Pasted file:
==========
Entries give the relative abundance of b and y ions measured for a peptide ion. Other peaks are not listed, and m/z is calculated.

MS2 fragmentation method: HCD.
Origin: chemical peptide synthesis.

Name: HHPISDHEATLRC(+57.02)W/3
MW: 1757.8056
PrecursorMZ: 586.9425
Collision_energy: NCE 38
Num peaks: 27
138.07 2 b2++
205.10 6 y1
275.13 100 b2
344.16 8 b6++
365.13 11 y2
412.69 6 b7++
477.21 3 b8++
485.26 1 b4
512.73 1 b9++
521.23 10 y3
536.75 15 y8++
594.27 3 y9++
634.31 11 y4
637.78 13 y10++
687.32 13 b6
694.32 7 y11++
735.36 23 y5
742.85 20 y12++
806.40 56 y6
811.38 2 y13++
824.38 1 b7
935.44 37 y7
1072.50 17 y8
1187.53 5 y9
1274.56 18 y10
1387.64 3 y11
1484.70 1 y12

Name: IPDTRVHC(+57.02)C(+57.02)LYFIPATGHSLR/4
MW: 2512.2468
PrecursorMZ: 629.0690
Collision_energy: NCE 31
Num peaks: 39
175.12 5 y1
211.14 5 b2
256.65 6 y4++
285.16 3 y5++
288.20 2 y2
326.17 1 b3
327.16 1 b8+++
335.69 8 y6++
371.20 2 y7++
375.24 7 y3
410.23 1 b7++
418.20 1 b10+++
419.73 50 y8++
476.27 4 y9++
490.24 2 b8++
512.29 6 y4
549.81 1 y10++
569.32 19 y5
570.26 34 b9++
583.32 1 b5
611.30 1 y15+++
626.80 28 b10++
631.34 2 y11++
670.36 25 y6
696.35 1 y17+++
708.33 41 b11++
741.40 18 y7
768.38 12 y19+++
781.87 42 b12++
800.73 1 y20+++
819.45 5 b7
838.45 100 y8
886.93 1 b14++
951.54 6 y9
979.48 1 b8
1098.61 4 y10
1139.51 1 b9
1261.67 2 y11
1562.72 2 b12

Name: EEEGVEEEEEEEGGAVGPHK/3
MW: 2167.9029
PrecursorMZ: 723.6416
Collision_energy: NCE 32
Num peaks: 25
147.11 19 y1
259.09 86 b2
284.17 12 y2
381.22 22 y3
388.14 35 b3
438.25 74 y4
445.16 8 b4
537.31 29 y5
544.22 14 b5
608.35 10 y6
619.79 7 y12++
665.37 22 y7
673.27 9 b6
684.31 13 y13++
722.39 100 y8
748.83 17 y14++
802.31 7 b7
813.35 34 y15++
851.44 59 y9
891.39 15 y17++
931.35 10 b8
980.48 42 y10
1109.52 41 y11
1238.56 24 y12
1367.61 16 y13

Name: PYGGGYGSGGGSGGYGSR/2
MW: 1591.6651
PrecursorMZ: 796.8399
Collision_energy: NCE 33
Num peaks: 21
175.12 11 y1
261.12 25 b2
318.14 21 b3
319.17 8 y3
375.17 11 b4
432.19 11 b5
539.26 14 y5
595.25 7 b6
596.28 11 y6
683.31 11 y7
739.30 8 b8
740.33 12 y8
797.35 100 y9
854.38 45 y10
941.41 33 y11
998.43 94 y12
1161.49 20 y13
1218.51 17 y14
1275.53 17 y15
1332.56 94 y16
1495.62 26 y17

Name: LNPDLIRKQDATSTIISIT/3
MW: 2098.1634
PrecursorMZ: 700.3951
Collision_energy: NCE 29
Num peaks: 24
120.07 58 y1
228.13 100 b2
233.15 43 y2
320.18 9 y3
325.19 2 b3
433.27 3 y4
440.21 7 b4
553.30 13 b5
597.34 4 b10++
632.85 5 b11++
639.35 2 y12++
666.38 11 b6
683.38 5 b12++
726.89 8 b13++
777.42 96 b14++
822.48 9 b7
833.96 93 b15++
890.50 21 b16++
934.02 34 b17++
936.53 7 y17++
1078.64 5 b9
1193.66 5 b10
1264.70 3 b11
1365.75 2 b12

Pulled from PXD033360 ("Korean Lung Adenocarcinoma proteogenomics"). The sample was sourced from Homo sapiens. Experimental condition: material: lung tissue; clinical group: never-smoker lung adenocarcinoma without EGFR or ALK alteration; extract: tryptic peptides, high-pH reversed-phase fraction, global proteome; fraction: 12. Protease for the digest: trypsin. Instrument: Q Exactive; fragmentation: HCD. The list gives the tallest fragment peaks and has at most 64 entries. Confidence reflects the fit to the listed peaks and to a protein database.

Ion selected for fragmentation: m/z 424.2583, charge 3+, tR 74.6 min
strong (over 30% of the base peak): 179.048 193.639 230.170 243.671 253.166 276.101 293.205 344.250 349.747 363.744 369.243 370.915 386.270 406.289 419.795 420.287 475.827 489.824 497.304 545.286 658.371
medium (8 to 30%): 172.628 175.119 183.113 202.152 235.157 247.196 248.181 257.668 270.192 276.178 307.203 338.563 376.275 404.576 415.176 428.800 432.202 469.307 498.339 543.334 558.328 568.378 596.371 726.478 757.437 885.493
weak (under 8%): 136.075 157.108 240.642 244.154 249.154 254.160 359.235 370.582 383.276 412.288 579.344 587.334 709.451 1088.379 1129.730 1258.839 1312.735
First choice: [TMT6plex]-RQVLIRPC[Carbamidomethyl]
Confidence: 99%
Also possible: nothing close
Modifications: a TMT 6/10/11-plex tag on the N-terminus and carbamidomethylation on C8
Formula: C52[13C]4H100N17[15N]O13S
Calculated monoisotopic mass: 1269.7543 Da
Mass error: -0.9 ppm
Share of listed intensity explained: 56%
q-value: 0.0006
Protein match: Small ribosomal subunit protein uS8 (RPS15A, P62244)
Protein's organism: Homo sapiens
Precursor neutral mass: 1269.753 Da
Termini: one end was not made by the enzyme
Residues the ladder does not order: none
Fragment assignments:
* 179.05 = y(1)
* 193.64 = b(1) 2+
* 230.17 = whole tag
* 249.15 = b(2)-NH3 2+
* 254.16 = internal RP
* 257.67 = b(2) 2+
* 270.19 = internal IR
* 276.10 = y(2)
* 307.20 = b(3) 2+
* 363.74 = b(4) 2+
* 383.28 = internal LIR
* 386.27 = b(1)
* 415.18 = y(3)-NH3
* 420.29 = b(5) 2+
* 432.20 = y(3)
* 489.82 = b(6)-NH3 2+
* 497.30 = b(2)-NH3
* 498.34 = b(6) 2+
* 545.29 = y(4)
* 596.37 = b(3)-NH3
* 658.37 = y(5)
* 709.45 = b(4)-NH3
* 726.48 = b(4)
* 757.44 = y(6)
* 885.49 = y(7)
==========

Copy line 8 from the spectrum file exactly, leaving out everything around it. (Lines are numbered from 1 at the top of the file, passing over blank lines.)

Num peaks: 27